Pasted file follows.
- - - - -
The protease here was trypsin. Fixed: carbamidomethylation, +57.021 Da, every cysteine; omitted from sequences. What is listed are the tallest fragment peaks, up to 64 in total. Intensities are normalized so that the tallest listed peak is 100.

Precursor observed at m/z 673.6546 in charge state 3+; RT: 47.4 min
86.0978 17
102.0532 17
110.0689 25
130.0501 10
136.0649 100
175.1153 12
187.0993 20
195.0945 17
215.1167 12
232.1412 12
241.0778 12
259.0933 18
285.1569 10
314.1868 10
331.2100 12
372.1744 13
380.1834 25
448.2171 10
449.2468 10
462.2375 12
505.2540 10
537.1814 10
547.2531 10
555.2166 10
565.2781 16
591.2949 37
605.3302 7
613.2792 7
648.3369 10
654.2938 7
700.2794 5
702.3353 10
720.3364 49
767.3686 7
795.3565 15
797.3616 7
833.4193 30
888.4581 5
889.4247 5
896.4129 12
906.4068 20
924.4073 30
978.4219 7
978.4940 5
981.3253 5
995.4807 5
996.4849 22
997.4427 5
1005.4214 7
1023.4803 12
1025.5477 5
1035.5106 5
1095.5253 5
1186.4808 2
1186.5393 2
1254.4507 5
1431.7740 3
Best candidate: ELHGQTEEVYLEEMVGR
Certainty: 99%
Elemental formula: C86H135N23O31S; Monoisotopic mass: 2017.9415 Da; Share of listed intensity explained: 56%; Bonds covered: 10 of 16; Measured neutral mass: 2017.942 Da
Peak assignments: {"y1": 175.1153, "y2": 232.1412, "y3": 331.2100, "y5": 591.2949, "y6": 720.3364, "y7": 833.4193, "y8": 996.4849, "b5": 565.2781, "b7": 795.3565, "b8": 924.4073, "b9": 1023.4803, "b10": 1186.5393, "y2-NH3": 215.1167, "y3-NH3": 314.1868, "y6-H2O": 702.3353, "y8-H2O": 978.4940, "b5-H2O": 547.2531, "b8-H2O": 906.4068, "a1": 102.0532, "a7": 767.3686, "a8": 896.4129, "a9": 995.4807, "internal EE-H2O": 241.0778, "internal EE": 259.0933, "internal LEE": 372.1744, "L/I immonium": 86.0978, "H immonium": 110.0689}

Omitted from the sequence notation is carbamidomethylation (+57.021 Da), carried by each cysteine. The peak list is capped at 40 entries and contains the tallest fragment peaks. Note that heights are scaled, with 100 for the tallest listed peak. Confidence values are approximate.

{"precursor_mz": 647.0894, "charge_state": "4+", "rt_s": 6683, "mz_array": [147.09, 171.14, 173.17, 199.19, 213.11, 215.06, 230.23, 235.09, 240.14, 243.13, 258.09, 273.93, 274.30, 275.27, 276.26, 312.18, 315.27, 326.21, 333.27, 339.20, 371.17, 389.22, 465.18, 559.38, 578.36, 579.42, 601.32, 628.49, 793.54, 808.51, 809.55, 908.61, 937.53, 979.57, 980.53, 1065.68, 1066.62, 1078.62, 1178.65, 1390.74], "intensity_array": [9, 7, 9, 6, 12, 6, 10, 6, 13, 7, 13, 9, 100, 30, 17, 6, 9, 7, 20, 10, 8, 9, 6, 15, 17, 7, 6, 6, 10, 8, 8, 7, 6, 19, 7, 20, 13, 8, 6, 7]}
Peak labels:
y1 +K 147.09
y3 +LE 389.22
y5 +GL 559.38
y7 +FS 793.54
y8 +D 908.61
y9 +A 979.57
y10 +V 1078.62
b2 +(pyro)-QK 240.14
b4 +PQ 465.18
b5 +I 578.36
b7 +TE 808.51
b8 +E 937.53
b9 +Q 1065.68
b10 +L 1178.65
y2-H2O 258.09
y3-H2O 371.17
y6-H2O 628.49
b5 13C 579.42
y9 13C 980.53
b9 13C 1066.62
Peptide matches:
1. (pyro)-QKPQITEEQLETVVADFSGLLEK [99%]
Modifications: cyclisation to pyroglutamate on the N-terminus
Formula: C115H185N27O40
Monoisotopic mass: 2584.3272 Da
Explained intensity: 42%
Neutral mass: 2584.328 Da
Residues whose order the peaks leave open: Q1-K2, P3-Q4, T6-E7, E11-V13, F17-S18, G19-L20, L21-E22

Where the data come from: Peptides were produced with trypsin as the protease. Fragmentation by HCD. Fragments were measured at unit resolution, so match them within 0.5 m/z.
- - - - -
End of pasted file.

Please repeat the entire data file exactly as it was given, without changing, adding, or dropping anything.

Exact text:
The protease here was trypsin. Fixed: carbamidomethylation, +57.021 Da, every cysteine; omitted from sequences. What is listed are the tallest fragment peaks, up to 64 in total. Intensities are normalized so that the tallest listed peak is 100.

Precursor observed at m/z 673.6546 in charge state 3+; RT: 47.4 min
86.0978 17
102.0532 17
110.0689 25
130.0501 10
136.0649 100
175.1153 12
187.0993 20
195.0945 17
215.1167 12
232.1412 12
241.0778 12
259.0933 18
285.1569 10
314.1868 10
331.2100 12
372.1744 13
380.1834 25
448.2171 10
449.2468 10
462.2375 12
505.2540 10
537.1814 10
547.2531 10
555.2166 10
565.2781 16
591.2949 37
605.3302 7
613.2792 7
648.3369 10
654.2938 7
700.2794 5
702.3353 10
720.3364 49
767.3686 7
795.3565 15
797.3616 7
833.4193 30
888.4581 5
889.4247 5
896.4129 12
906.4068 20
924.4073 30
978.4219 7
978.4940 5
981.3253 5
995.4807 5
996.4849 22
997.4427 5
1005.4214 7
1023.4803 12
1025.5477 5
1035.5106 5
1095.5253 5
1186.4808 2
1186.5393 2
1254.4507 5
1431.7740 3
Best candidate: ELHGQTEEVYLEEMVGR
Certainty: 99%
Elemental formula: C86H135N23O31S; Monoisotopic mass: 2017.9415 Da; Share of listed intensity explained: 56%; Bonds covered: 10 of 16; Measured neutral mass: 2017.942 Da
Peak assignments: {"y1": 175.1153, "y2": 232.1412, "y3": 331.2100, "y5": 591.2949, "y6": 720.3364, "y7": 833.4193, "y8": 996.4849, "b5": 565.2781, "b7": 795.3565, "b8": 924.4073, "b9": 1023.4803, "b10": 1186.5393, "y2-NH3": 215.1167, "y3-NH3": 314.1868, "y6-H2O": 702.3353, "y8-H2O": 978.4940, "b5-H2O": 547.2531, "b8-H2O": 906.4068, "a1": 102.0532, "a7": 767.3686, "a8": 896.4129, "a9": 995.4807, "internal EE-H2O": 241.0778, "internal EE": 259.0933, "internal LEE": 372.1744, "L/I immonium": 86.0978, "H immonium": 110.0689}

Omitted from the sequence notation is carbamidomethylation (+57.021 Da), carried by each cysteine. The peak list is capped at 40 entries and contains the tallest fragment peaks. Note that heights are scaled, with 100 for the tallest listed peak. Confidence values are approximate.

{"precursor_mz": 647.0894, "charge_state": "4+", "rt_s": 6683, "mz_array": [147.09, 171.14, 173.17, 199.19, 213.11, 215.06, 230.23, 235.09, 240.14, 243.13, 258.09, 273.93, 274.30, 275.27, 276.26, 312.18, 315.27, 326.21, 333.27, 339.20, 371.17, 389.22, 465.18, 559.38, 578.36, 579.42, 601.32, 628.49, 793.54, 808.51, 809.55, 908.61, 937.53, 979.57, 980.53, 1065.68, 1066.62, 1078.62, 1178.65, 1390.74], "intensity_array": [9, 7, 9, 6, 12, 6, 10, 6, 13, 7, 13, 9, 100, 30, 17, 6, 9, 7, 20, 10, 8, 9, 6, 15, 17, 7, 6, 6, 10, 8, 8, 7, 6, 19, 7, 20, 13, 8, 6, 7]}
Peak labels:
y1 +K 147.09
y3 +LE 389.22
y5 +GL 559.38
y7 +FS 793.54
y8 +D 908.61
y9 +A 979.57
y10 +V 1078.62
b2 +(pyro)-QK 240.14
b4 +PQ 465.18
b5 +I 578.36
b7 +TE 808.51
b8 +E 937.53
b9 +Q 1065.68
b10 +L 1178.65
y2-H2O 258.09
y3-H2O 371.17
y6-H2O 628.49
b5 13C 579.42
y9 13C 980.53
b9 13C 1066.62
Peptide matches:
1. (pyro)-QKPQITEEQLETVVADFSGLLEK [99%]
Modifications: cyclisation to pyroglutamate on the N-terminus
Formula: C115H185N27O40
Monoisotopic mass: 2584.3272 Da
Explained intensity: 42%
Neutral mass: 2584.328 Da
Residues whose order the peaks leave open: Q1-K2, P3-Q4, T6-E7, E11-V13, F17-S18, G19-L20, L21-E22

Where the data come from: Peptides were produced with trypsin as the protease. Fragmentation by HCD. Fragments were measured at unit resolution, so match them within 0.5 m/z.